THE CITIZEN BUREAU | 15 AUGUST, 2017
THE CITIZEN BUREAU
NEW DELHI: China is now on a outreach offensive with Pakistan and Nepal, seemingly as part of a concerted strategy linked to its pressure on India to withdraw her troops from Doklam. The stand off that continues with threats of a military conflict from Beijing has also seen a diplomatic offensive by China insofar as India’s South Asian neighbours are concerned.
Chinese Vice Premier Wang Yang, speaking at the 70th Independence Anniversary of Pakistan was particularly effusive, declaring “as close neighbors linked by mountains and rivers, China and Pakistan have a lips-and-teeth relationship.”And said at “We need close cooperation now more than ever,” without of course specifying the reasons.
The rest of the speech was a virtual eulogy of Pakistan-China relations, of how over the past 70 years, “the courageous and unyielding Pakistani people have resolutely defended their national sovereignty, independence and territorial integrity against hegemony, power politics and external interference, achieving one heroic success after another in safeguarding the country's core interests and national dignity.” That most of the wars and skirmishes have been with India is the moot point.
Wang heaped praise on the development of Pakistan and its “soaring” GDP; it;s “commitment to the path of peaceful development”; it’s “enormous sacrifice for world peace and regional stability”; it’s active involvement “in the international fight against terrorism”.
The Chinese leader spoke of how “similar historical experiences and common struggles have brought our peoples closer together.” And went on to state that China will never forget Pakistans support “at the crucial moment when New China was striving to break the external blockade and restore its lawful seat in the United Nations.”
And then if anyone was left in doubt, he asserted towards the end of his speech that China was ready to strengthen all round strategic cooperation with Pakistan. And to support “the efforts of the Pakistani government and people to uphold independence, sovereignty and territorial integrity, and firmly supports Pakistan in developing and implementing counter-terrorism policies in light of its own national conditions, improving its external environment and expanding external exchanges and cooperation.”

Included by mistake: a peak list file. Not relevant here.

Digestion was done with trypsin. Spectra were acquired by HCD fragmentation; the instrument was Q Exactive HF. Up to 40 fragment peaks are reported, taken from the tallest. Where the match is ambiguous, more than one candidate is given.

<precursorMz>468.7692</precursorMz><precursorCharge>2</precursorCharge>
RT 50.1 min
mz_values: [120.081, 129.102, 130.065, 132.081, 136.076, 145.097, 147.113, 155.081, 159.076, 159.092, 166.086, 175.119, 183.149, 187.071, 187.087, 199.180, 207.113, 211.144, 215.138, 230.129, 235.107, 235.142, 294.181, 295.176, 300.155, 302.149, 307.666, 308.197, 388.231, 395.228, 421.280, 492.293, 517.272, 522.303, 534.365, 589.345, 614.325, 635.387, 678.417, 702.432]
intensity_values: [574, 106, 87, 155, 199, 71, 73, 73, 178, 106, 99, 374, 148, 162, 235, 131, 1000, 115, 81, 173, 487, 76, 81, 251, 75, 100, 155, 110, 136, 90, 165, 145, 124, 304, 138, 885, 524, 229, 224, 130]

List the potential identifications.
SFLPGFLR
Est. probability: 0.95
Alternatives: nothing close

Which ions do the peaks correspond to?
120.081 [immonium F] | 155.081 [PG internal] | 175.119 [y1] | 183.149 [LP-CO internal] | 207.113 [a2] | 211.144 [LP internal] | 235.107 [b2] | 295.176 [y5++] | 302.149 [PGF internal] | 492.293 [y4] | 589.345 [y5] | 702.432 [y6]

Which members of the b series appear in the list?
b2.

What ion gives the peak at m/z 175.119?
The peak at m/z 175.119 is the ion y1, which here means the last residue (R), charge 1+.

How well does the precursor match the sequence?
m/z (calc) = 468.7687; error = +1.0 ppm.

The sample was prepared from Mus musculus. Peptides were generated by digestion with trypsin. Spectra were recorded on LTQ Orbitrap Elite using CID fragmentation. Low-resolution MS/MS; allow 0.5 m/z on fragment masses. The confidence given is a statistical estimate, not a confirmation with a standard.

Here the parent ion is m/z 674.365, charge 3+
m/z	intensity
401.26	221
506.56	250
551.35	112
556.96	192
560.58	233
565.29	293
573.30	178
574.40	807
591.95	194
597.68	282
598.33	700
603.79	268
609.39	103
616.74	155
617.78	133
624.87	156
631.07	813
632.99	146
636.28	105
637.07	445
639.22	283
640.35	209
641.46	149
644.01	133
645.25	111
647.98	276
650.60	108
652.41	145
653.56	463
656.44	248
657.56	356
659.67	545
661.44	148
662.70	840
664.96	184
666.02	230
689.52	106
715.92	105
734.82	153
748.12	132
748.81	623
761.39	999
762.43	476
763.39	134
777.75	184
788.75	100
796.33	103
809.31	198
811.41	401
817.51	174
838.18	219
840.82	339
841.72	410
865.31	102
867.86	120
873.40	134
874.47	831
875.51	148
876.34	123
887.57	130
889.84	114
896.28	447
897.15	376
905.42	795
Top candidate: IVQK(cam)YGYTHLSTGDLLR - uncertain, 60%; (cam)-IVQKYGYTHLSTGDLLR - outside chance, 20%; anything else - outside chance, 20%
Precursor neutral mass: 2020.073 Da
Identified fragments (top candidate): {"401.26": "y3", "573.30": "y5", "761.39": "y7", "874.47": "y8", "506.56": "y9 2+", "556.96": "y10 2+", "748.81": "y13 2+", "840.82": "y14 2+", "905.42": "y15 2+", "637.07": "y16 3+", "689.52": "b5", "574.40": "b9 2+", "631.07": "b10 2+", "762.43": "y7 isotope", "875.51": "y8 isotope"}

At a time when China is warning India of the Doklam standoff impacting on economic ties Wang spoke of Pakistan as an important partner in the Belt and Road initiative and promised increased economic cooperation between the two countries. And stated that the two countries share a friendship “based on shared aspirations and tested in adversity. It will not only last a lifetime, but also be passed on from generation to generation. No matter how the international environment may evolve and how China may grow, we will always be a good neighbor, a close friend, a trusted partner and a true brother for Pakistan.”
Chinese Vice Premier Wang Yang is currently in Nepal on a four day visit. It might be recalled that the Chinese mission in New Delhi, singled out Nepal for a briefing in the wake of the tensions with India recently. In fact the Chinese official media said as much with, “The border dispute with India has highlighted the necessity for China to accelerate investment and economic aid to Nepal.”
According to a commentary in the Global Times on the visit, “Nepal has told its embassies in New Delhi and Beijing that it will maintain an independent and neutral position on its neighbors' standoff, and it will not be influenced by either China or India, according to media reports. For a landlocked country that shares a long open border with India and depends heavily on India for imports and exports, Nepal's stance clearly shows its intention of counterbalancing Indian influence. That stance also reflects China's diplomatic efforts in recent years.”
The commentary highlighs the infrastucture investments made by China in Nepal in a bid to “ overshadow India's commitment of $317 million”. Nepal is also part of the Belt and Road initiative, that India has stayed out of. China however, is clearly looking to expand its role to a deeper economic relationship with Nepal to help revive its “ailing economy” as the commentary suggests.
And then states very clearly the strategic importance of Nepal “which borders Southwest China's Tibet Autonomous Region (and) has played an important role in guarding against Tibetan separatists.”
“There is every reason for China to offer more generous aid to such a small but important neighbor” is the conclusion.